We Are What We Wear: Raldo Bueriberi Patobobe
Raldo BUERIBERI PATABOBE, is an Equatorial Guinean resident in Ghana, specifically in the city of Kumasi. He is finishing his degree in Business Administration. He is a passionate young man in the art world in his facet of urban design and fashion.
Raldo’s initiative is called RB, whose slogan is “We are what we wear.”
RB is dedicated to the design, and to the production of footwear in general lines. For him, raising awareness among young people, as well as instilling these young people who, like him, have worked to make his dream come true in his words, “everything is possible based on work and dedication”, from that reason emanates the fact of using the slogan “We are what we wear”.
We have products that our consumers like, accessible to all budgets.
Raldo tells us that 7 years ago they started with the initiative, and over those years they have changed the name of the initiative several times with names such as: Raldo Desing-Raldo and DorMark and finally Raldo Beriberi (RB). In the beginning, they were only dedicated to the design of t-shirts for young people with phrases made, which somehow represented them in something.
RB is currently engaged in the design and manufacture of footwear (sandals, flip flops, gladiators, slippers, etc.) and accessories (bags, backpacks, etc.). “Every year we try to be better than the last.”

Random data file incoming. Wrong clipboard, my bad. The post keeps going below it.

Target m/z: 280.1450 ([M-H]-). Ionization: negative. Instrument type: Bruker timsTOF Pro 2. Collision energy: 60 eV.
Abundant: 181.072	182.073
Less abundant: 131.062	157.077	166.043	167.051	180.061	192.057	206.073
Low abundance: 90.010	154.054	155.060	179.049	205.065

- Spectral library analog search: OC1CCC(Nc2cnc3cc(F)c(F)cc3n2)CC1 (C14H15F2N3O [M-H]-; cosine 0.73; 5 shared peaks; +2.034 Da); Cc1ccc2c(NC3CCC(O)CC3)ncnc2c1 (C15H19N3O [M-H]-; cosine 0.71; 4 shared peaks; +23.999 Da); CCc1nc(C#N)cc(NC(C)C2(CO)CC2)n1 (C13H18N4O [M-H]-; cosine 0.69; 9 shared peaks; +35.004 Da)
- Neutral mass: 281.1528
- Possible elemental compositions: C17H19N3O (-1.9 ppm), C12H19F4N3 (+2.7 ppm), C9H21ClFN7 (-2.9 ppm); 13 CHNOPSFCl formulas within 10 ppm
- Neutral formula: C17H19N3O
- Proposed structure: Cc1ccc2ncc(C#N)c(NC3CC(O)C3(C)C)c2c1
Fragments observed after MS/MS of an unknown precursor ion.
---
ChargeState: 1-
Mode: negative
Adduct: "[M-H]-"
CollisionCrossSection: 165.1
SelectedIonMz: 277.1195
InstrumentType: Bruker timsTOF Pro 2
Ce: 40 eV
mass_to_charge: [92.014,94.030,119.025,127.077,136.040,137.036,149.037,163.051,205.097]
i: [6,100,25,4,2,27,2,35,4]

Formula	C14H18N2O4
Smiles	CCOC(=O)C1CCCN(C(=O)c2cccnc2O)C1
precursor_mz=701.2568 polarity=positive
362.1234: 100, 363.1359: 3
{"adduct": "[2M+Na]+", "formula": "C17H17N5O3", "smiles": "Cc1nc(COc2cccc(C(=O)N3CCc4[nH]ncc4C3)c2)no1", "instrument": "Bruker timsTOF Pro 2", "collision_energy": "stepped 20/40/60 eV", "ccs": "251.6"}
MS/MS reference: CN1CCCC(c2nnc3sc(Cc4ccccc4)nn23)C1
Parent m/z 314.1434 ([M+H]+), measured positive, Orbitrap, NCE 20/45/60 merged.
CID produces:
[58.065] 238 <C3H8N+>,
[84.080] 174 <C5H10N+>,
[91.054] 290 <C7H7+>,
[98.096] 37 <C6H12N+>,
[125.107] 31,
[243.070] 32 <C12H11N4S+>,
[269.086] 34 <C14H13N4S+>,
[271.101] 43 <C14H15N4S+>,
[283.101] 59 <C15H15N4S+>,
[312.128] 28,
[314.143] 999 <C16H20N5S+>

“RB is not only a brand, but it is a way of being, it is an attitude”
Among the biggest challenges so far, the economic one stands out, since there have been no sponsors or individuals who want to invest in the project. Another difficulty encountered lies in the distance. In general, all products are produced in Ghana and finishes are sent to Equatorial Guinea. The shipping cost is difficult because of the fees and other complications, Raldo tells us.
“Obstacle, from the country of production to the country of sale”
The only advice our interviewee gives to the boys and girls who are reading this interview is “persistence and dedication.” For Raldo they are the most important ingredients for the success of any project.
If something teaches us this complicated part of his career is that limited knowledge does not have to be a brake to success. On the contrary, it can stimulate self-improvement, focus and acceptance of one’s vulnerability. In his case, Ade resorted to hiring an expert to help her learn about the industry. Through the approach, Ade learned to move forward step by step. Through the acceptance of his own vulnerability, Ade tries to console himself in moments of great pressure: “I have adopted the idea that if no one has died, then it cannot be so bad.”
“It is important to persist when you want something, if you have dreams. Fight! Fight for your dreams. Let no one tell you otherwise. ”
Author: Aquiles Mensah, Equatorial Guinea